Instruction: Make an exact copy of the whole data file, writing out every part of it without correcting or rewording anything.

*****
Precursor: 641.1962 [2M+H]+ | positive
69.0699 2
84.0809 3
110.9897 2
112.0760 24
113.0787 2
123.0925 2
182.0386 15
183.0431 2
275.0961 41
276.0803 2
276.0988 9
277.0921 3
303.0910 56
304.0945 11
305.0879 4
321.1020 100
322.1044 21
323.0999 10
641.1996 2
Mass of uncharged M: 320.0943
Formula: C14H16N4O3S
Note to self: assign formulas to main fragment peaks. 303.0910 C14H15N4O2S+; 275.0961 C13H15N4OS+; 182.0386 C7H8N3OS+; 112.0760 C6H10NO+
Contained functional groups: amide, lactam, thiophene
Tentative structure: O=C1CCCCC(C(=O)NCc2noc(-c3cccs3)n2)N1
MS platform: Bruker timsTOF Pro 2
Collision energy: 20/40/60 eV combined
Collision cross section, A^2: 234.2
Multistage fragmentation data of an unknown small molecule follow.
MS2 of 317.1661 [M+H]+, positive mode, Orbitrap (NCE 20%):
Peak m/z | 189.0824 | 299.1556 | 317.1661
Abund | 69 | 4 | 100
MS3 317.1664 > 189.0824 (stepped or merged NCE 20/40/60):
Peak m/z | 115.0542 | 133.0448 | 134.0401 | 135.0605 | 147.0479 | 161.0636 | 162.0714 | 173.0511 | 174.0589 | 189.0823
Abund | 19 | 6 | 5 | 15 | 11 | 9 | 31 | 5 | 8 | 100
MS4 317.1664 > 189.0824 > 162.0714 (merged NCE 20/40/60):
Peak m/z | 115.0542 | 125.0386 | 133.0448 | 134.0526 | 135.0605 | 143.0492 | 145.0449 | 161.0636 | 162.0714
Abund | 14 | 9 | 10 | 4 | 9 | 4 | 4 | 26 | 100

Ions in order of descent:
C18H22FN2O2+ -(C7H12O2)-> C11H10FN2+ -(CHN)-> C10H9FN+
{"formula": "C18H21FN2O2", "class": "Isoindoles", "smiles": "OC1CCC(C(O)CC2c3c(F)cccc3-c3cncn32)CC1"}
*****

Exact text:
Precursor: 641.1962 [2M+H]+ | positive
69.0699 2
84.0809 3
110.9897 2
112.0760 24
113.0787 2
123.0925 2
182.0386 15
183.0431 2
275.0961 41
276.0803 2
276.0988 9
277.0921 3
303.0910 56
304.0945 11
305.0879 4
321.1020 100
322.1044 21
323.0999 10
641.1996 2
Mass of uncharged M: 320.0943
Formula: C14H16N4O3S
Note to self: assign formulas to main fragment peaks. 303.0910 C14H15N4O2S+; 275.0961 C13H15N4OS+; 182.0386 C7H8N3OS+; 112.0760 C6H10NO+
Contained functional groups: amide, lactam, thiophene
Tentative structure: O=C1CCCCC(C(=O)NCc2noc(-c3cccs3)n2)N1
MS platform: Bruker timsTOF Pro 2
Collision energy: 20/40/60 eV combined
Collision cross section, A^2: 234.2
Multistage fragmentation data of an unknown small molecule follow.
MS2 of 317.1661 [M+H]+, positive mode, Orbitrap (NCE 20%):
Peak m/z | 189.0824 | 299.1556 | 317.1661
Abund | 69 | 4 | 100
MS3 317.1664 > 189.0824 (stepped or merged NCE 20/40/60):
Peak m/z | 115.0542 | 133.0448 | 134.0401 | 135.0605 | 147.0479 | 161.0636 | 162.0714 | 173.0511 | 174.0589 | 189.0823
Abund | 19 | 6 | 5 | 15 | 11 | 9 | 31 | 5 | 8 | 100
MS4 317.1664 > 189.0824 > 162.0714 (merged NCE 20/40/60):
Peak m/z | 115.0542 | 125.0386 | 133.0448 | 134.0526 | 135.0605 | 143.0492 | 145.0449 | 161.0636 | 162.0714
Abund | 14 | 9 | 10 | 4 | 9 | 4 | 4 | 26 | 100

Ions in order of descent:
C18H22FN2O2+ -(C7H12O2)-> C11H10FN2+ -(CHN)-> C10H9FN+
{"formula": "C18H21FN2O2", "class": "Isoindoles", "smiles": "OC1CCC(C(O)CC2c3c(F)cccc3-c3cncn32)CC1"}